ARPANSA’s audit program is informed by risk and directed by the Audit and Risk Committee. ARPANSA has a robust governance and control framework to establish and maintain appropriate systems and internal controls for the oversight and management of risk. The internal audit program examines and evaluates the appropriateness and effectiveness of the agency’s management system to ensure the agency meets its external and internal obligations and risk control mechanisms. ARPANSA’s management system audits are a crucial part of maintaining ISO 17025 certification for our scientific laboratories, and monitoring performance against the requirements of the relevant standards captured in the documented management system.

ARPANSA is also subject to audits conducted by external organisations, such as the Australian National Audit Office (ANAO) and the National Association of Testing Authorities (NATA), which assess compliance and conformance with relevant legislation, regulations, rules, standards, etc. During this reporting period, ARPANSA’s seven accredited laboratories were assessed by NATA and certified as compliant against the new ISO 17025 standard that was released in 2017.

In 2018–19 the ANAO conducted an audit of ARPANSA and five other agencies’ performance on Mitigating Insider Threats through Personnel Security. During this reporting period ARPANSA established a process, in accordance with the Protective Security Policy Framework requirements, to undertake an annual health check for clearance holders and their managers. Implementation of this process will address the final ANAO audit recommendation.

Significant non-compliance issues

ARPANSA management acknowledges their responsibility for ensuring compliance with the provisions of the PGPA Act and requirements related to finance law.

ARPANSA has complied with the provisions and requirements of the:

  • PGPA Act 2013
  • Public Governance, Performance and Accountability Rule 2014 (PGPA Rule)
  • Appropriation Acts
  • other instruments defined as finance law including relevant ministerial directions.

ARPANSA did not identify any significant non-compliances with finance law during the reporting period.

All instances of non-compliance are reported to the Audit and Risk Committee. Where insignificant non-compliances were identified, they were managed in accordance with our policies and procedures.

Fraud minimisation strategies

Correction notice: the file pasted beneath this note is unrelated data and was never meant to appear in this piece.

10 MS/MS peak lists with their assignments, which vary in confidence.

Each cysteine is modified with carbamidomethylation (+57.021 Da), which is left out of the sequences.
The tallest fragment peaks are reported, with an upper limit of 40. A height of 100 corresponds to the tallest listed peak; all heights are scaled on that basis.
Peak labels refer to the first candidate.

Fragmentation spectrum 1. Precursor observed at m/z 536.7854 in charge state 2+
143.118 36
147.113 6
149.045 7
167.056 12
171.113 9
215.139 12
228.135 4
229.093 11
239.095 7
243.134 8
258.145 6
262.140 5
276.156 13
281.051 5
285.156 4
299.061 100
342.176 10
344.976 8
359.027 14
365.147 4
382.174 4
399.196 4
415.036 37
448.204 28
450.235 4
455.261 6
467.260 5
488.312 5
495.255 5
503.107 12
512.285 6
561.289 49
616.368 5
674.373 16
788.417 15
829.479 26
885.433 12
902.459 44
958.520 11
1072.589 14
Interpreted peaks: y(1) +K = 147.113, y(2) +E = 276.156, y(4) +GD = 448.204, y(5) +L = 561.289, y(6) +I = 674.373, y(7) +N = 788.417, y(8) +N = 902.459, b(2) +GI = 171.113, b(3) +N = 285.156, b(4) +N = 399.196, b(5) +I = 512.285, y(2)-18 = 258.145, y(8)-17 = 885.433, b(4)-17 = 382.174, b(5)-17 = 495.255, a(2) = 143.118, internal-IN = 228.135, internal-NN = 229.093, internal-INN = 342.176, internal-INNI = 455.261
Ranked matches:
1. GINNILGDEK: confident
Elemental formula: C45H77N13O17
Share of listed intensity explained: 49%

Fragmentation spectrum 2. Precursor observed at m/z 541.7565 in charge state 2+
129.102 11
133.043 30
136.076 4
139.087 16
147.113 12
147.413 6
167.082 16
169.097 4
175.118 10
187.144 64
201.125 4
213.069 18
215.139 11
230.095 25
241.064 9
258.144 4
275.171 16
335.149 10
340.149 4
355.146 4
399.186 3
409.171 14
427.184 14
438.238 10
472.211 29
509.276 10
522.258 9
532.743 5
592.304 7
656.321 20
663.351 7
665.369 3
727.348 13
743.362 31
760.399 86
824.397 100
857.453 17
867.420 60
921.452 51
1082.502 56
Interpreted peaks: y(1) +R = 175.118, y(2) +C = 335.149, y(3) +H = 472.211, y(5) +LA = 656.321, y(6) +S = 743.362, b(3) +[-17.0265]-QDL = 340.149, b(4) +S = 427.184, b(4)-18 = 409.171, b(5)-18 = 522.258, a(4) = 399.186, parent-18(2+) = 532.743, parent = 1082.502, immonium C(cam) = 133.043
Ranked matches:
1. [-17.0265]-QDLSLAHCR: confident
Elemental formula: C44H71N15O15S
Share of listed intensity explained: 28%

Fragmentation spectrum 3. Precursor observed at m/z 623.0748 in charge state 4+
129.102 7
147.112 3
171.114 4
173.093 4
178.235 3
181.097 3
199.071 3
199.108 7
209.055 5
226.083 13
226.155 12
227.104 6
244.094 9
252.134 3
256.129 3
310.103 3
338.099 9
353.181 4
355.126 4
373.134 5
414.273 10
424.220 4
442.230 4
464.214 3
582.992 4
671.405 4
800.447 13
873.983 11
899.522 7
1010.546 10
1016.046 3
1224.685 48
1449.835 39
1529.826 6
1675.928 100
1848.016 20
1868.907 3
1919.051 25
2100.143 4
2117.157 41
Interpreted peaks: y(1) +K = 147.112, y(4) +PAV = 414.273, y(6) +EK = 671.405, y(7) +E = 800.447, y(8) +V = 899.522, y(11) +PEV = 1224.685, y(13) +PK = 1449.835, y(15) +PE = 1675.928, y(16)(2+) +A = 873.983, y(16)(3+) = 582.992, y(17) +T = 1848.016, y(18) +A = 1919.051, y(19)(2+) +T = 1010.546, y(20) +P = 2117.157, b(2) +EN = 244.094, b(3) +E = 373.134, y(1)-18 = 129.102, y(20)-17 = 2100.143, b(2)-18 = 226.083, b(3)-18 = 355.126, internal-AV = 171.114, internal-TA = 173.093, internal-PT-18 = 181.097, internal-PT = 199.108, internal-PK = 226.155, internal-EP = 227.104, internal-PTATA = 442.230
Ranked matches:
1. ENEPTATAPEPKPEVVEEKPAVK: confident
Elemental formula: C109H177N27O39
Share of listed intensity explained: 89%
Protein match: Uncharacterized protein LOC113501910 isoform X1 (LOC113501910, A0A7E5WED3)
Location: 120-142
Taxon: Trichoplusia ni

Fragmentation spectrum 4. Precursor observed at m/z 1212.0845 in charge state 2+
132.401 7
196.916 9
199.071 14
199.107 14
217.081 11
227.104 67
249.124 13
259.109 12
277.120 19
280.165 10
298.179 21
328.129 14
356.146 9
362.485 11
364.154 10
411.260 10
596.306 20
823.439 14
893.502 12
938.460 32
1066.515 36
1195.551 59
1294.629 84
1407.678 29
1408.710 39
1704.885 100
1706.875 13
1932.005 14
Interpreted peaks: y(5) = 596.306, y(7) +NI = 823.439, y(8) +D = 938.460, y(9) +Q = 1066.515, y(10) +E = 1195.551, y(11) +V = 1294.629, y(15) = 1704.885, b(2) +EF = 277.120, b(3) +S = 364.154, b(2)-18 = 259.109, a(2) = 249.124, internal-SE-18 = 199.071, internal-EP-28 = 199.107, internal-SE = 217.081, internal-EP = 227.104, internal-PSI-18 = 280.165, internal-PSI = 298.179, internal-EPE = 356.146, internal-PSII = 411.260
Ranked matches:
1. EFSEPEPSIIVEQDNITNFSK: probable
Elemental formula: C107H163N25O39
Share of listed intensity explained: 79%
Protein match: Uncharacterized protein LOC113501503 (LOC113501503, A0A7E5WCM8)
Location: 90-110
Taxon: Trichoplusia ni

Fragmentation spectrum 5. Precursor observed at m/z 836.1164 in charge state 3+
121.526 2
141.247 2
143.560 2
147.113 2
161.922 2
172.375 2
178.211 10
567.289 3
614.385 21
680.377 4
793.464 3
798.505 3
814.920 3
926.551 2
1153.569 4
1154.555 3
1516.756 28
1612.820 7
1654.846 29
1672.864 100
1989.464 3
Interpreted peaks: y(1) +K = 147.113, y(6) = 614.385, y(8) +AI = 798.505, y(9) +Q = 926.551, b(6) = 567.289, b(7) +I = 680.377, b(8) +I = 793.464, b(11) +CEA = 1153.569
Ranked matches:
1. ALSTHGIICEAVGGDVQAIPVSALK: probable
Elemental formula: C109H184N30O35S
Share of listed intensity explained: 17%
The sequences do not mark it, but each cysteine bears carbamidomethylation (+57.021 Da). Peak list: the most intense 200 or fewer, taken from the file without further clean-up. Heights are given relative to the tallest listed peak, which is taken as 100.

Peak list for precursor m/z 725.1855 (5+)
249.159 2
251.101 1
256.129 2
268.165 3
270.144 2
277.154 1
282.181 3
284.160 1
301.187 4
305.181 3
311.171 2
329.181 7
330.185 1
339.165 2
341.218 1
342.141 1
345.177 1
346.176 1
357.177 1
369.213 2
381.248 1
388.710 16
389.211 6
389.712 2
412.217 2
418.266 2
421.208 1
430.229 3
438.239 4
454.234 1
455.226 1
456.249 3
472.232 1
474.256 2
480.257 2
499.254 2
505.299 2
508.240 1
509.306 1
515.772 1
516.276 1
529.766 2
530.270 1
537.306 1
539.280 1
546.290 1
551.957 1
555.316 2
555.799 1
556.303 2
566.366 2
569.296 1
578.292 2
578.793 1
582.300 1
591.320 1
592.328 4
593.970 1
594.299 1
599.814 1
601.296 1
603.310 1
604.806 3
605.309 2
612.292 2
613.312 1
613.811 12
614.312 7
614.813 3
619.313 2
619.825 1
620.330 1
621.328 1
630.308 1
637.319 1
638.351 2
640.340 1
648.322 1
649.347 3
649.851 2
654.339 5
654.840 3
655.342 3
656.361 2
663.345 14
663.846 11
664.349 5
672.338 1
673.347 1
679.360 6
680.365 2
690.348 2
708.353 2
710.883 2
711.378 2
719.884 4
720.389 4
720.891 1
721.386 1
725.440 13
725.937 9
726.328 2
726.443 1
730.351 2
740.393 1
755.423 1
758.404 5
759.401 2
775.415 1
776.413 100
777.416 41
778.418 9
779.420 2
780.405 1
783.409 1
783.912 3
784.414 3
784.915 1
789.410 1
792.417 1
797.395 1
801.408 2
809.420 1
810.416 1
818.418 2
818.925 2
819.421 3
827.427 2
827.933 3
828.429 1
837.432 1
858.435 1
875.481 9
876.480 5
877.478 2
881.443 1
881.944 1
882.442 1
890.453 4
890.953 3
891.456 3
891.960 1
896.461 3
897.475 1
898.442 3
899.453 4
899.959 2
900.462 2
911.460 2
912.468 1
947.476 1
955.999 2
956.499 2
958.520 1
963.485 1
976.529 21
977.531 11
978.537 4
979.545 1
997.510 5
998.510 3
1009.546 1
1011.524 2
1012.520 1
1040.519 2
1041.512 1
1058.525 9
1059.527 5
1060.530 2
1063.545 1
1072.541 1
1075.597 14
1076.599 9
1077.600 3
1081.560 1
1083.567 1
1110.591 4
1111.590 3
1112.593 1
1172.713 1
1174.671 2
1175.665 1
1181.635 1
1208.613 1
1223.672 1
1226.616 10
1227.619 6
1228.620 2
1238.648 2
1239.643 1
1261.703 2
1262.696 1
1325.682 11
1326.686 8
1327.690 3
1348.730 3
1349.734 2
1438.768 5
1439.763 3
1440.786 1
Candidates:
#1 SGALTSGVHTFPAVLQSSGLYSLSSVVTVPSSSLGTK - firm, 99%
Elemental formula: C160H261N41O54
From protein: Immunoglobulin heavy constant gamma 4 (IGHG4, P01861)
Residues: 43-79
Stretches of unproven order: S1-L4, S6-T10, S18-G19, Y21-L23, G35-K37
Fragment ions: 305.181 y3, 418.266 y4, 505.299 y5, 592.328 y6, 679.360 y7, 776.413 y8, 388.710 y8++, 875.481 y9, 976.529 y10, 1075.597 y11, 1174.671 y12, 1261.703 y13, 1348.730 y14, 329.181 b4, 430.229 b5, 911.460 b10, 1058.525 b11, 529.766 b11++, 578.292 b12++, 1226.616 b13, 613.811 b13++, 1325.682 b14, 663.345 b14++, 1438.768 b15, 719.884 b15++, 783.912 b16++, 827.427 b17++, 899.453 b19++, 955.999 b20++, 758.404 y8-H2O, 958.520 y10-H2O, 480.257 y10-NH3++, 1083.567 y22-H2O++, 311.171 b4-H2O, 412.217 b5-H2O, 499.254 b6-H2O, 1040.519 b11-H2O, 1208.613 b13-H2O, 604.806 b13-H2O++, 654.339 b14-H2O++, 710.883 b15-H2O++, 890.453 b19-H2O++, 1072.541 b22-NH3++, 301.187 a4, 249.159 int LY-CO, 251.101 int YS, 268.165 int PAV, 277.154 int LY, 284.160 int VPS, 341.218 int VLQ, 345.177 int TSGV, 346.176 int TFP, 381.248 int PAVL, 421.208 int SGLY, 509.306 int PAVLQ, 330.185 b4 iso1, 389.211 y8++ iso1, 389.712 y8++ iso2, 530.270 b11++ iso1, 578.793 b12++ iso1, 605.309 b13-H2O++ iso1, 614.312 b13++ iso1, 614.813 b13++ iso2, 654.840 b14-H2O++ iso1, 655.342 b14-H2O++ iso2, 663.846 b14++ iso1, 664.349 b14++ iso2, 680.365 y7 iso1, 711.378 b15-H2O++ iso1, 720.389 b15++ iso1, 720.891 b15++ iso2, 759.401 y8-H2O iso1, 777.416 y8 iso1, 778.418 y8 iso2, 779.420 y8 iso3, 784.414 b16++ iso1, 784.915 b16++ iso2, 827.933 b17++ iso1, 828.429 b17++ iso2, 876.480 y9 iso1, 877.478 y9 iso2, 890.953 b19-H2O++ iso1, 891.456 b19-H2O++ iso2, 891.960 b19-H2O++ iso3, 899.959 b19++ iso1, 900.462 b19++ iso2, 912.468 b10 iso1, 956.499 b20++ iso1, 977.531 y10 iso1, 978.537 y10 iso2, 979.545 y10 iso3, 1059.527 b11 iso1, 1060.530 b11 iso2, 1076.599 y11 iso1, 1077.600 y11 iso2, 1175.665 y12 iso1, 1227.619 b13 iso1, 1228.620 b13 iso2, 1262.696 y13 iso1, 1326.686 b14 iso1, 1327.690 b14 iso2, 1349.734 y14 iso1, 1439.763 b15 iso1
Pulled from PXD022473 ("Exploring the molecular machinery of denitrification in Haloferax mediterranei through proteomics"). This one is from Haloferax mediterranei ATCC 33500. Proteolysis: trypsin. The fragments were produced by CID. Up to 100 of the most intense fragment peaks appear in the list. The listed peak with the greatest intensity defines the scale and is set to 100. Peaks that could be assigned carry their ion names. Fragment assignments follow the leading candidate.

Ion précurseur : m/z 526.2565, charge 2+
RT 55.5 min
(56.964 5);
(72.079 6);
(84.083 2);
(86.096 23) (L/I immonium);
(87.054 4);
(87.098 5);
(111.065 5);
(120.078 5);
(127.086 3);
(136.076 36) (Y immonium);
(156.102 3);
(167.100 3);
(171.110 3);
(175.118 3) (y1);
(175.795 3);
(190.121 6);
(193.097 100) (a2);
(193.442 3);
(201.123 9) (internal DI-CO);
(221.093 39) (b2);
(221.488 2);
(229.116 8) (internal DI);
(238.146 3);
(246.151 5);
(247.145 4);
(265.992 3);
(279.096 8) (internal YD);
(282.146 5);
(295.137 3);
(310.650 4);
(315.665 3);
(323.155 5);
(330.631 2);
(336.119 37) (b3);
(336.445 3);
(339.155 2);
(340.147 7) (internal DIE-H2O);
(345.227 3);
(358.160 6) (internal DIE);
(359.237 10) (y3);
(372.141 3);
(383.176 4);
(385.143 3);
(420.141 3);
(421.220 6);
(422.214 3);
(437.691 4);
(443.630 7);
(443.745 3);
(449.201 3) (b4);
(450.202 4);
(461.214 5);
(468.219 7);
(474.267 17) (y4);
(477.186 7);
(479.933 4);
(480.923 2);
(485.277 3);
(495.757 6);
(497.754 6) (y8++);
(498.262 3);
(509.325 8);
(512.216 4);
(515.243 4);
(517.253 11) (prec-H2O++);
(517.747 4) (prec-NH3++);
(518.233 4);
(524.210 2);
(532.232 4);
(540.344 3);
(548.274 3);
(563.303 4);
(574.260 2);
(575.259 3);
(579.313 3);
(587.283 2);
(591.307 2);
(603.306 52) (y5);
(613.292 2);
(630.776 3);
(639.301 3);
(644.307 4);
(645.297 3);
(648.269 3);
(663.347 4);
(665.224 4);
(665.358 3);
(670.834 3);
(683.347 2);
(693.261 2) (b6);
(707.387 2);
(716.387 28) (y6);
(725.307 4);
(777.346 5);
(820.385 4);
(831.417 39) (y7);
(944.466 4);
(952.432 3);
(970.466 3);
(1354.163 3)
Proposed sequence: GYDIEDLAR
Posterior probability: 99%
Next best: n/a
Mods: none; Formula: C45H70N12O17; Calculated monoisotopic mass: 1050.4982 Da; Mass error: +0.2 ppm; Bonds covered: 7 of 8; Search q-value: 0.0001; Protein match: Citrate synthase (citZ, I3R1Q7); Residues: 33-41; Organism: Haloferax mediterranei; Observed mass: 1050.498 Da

During 2018–19, the agency maintained a rolling program embedded within ARPANSA’s overarching risk management framework to assess fraud risks. Treatment strategies are developed and monitored as part of that process in compliance with section 10 of the PGPA Rule. Results of the fraud risk assessment process are used to inform the development of the internal audit schedule. No instances of fraud were identified during 2018–19.

Disability reporting mechanisms

Since 1994, non-corporate Commonwealth entities have reported on their performance as policy adviser, purchaser, employer, regulator and provider under the Commonwealth Disability Strategy. In 2007–08, reporting on the employer role was transferred to the Australian Public Service Commission’s State of the Service reports and the APS Statistical Bulletin. These reports are available at apsc.gov.au. From 2010–11, entities have no longer been required to report on these functions.

The Commonwealth Disability Strategy has been overtaken by the National Disability Strategy 2010–2020, which sets out a 10-year national policy framework to improve the lives of people with disability, promote participation and create a more inclusive society. A high-level, two-yearly report will track progress against each of the six outcome areas of the strategy and present a picture of how people with disability are faring. The first of these progress reports was published in 2014, and can be found at dss.gov.au.

ARPANSA’s Diversity and Inclusion Strategy outlines objectives to review recruitment processes, engage in the Stepping Into internship program by 2020, and remove barriers to hiring candidates with disability. In 2018–19, ARPANSA has supported people to apply for jobs through the development of an inclusive recruitment statement and use of the RecruitAbility scheme.

Work health and safety

ARPANSA’s commitment to safety through protecting the Australian people and the environment from the harmful effect of radiation, is second to none and we are equally committed to utilising our expertise to develop a leading work health and safety (WHS) framework within the agency.

During 2018–19, ARPANSA conducted a safety culture self-assessment of its regulatory activities using a custom-built safety culture maturity model. The self-assessment characterised the culture within regulatory services branch, assisted in forming a vision of how our culture should look and has enabled a number of improvement actions to be identified. The assessment was a pilot study which will now be applied to a whole-of-agency safety culture assessment during 2019–2020.

During the reporting period, ARPANSA established a health and wellbeing working group to help guide the implementation of ARPANSA’s Health and Wellbeing Strategy. The working group has contributed to the development of an action plan and the development of initiatives that will benefit the health and wellbeing of ARPANSA staff.

Throughout 2018–19 ARPANSA continued its program of regular WHS inspections and resulting improvements. During the reporting period the agency completed all planned WHS inspections in accordance with the environmental and holistic safety inspection program.

Hazard and incident reporting

ARPANSA has a strong commitment to preventing work health and safety incidents from occurring, understanding the importance of preventive measures, and applying timely and appropriate corrective actions when incidents or hazards do arise.

During 2018–19 the agency continued to build a positive safety reporting culture, which again saw a number of hazards and good practices reported. In 2018–19 there was a total of 13 incidents reported, which included six hazards, six minor incidents and one serious incident. None of the incidents were notifiable to Comcare with respect to the agency’s statutory obligation under section 35 of the Work Health and Safety Act 2011.

Workers compensation

One workers compensation claim was made during the 2018–19 year.

Investigations or notices given

There were no investigations initiated or notices given in 2018–19.